The changing climate.

A cheat sheet for the news.
May 24 2006 6:07 AM

The Changing Climate

How worried you should be.

(Continued from Page 1)

Faced with federal fecklessness, state and local governments are taking action: Mayors from 235 cities representing more than 45 million people have agreed to meet Kyoto goals in their cities. A coalition of Northeastern and Mid-Atlantic states is fine-tuning the Regional Greenhouse Gas Initiative, a market-based emissions-trading program that will take effect in 2009. And last year, Gov. Arnold Schwarzenegger of California set an ambitious emissions-reduction target for his state, which ranks as the world's 12th-largest source of greenhouse gases on its own. In a recent interview, Schwarzenegger said neither the country nor the world has been "aggressive enough" toward the "self-inflicted wound that man has created through global warming."

Businesses are seeing the light as well. From Wal-Mart to Ford, some of the world's biggest corporations are cutting emissions, pledging to use renewable energy, and making other choices that better serve both customers and the planet. You know things are changing when oil giant BP announces that its new motto is "Beyond Petroleum," and General Motors' splashiest ad campaign contains the phrase "Live Green." General Electric has committed to improving energy efficiency 30 percent by 2012, and DuPont has reduced its greenhouse-gas emissions 72 percent from 1990 levels. That company's CEO, Charles O. Holliday Jr., puts it simply: "DuPont believes that action is warranted, not further debate."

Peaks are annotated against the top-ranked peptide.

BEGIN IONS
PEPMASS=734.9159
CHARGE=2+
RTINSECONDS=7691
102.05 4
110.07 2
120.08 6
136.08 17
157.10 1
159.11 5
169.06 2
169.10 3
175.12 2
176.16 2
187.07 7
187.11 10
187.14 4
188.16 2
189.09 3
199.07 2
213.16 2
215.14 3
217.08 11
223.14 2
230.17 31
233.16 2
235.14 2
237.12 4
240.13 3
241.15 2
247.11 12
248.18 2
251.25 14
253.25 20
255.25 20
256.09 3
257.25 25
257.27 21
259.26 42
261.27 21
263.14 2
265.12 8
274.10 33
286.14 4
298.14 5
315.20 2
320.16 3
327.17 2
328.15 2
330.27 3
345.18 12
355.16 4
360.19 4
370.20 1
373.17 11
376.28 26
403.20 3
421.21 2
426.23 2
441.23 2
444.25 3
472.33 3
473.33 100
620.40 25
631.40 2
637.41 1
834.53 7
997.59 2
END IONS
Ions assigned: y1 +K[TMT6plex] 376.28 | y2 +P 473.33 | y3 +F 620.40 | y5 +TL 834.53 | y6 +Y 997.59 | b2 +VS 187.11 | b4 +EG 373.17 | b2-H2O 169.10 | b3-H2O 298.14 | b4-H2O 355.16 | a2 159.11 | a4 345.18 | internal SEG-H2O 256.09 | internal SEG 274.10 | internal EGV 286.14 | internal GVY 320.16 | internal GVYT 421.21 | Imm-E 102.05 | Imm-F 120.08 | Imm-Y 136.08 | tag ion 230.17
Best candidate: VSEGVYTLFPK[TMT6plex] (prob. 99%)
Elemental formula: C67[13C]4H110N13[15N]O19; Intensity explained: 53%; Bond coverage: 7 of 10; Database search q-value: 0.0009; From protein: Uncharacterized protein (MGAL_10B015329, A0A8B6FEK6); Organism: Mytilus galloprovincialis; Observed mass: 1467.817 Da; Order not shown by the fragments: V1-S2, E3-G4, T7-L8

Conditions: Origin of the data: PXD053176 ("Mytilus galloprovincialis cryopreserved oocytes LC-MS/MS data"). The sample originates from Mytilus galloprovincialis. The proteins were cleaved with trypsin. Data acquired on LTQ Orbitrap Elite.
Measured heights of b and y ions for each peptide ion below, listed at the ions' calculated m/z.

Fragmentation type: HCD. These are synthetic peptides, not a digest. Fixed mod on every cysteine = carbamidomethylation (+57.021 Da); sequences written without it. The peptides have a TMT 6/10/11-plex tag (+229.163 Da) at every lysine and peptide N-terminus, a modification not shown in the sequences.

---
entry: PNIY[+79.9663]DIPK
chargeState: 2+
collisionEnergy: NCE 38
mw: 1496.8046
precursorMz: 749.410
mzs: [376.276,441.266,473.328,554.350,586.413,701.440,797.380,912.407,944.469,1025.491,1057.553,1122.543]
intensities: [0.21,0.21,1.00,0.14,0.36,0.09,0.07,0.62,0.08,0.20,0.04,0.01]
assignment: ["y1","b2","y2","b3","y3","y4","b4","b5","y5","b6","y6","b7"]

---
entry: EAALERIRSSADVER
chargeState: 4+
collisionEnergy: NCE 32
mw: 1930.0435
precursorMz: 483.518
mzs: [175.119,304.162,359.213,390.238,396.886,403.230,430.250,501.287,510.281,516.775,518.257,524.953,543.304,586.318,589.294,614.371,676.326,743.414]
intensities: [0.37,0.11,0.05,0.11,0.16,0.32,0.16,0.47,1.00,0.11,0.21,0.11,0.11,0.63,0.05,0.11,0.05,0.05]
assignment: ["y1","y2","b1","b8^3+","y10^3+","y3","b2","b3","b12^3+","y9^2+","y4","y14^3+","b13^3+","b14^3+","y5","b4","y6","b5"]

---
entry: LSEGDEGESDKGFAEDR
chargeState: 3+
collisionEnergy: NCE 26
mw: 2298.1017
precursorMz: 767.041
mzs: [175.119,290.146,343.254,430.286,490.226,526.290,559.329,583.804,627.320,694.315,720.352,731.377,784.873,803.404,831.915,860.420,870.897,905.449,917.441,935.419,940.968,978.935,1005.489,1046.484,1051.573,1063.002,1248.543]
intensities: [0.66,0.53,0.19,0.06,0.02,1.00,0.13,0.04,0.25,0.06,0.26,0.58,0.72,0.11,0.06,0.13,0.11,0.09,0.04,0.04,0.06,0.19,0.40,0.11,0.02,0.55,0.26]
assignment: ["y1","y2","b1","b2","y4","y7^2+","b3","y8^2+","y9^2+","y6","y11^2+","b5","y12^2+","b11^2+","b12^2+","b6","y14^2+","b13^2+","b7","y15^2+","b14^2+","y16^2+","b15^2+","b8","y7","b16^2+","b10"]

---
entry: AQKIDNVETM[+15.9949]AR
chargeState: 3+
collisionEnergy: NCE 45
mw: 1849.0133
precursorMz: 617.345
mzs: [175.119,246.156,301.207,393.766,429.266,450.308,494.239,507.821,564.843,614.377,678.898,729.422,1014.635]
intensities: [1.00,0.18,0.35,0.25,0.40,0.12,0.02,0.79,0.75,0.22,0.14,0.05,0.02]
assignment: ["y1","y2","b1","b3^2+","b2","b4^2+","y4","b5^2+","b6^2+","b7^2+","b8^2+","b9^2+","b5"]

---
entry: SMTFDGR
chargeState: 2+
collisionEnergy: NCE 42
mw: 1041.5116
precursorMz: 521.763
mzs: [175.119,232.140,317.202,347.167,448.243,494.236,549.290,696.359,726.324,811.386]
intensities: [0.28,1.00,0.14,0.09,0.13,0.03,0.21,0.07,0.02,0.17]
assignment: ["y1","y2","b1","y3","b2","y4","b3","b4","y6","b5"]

What can we non-CEO mortals do? We can make small but important changes, some of which are outlined on the Inconvenient Truth Web site—use fluorescent bulbs, drive less and drive a more efficient car, ask the local utility to provide green power. We can offset the impacts of our energy use, or adhere to Kyoto as individuals. But such actions can feel insignificant, and frankly, they aren't enough. It's time to get political. As a citizen-scientist, you must let the lab administrators know that the experiment has spun out of control. Tell them you're willing to change your behavior, and that you expect them to change theirs—before it's too late for us all.

Or at least before Gore decides to make a sequel.

Chip Giller is founder and editor of, an online environmental news magazine.

Katharine Wroth is Grist's story editor.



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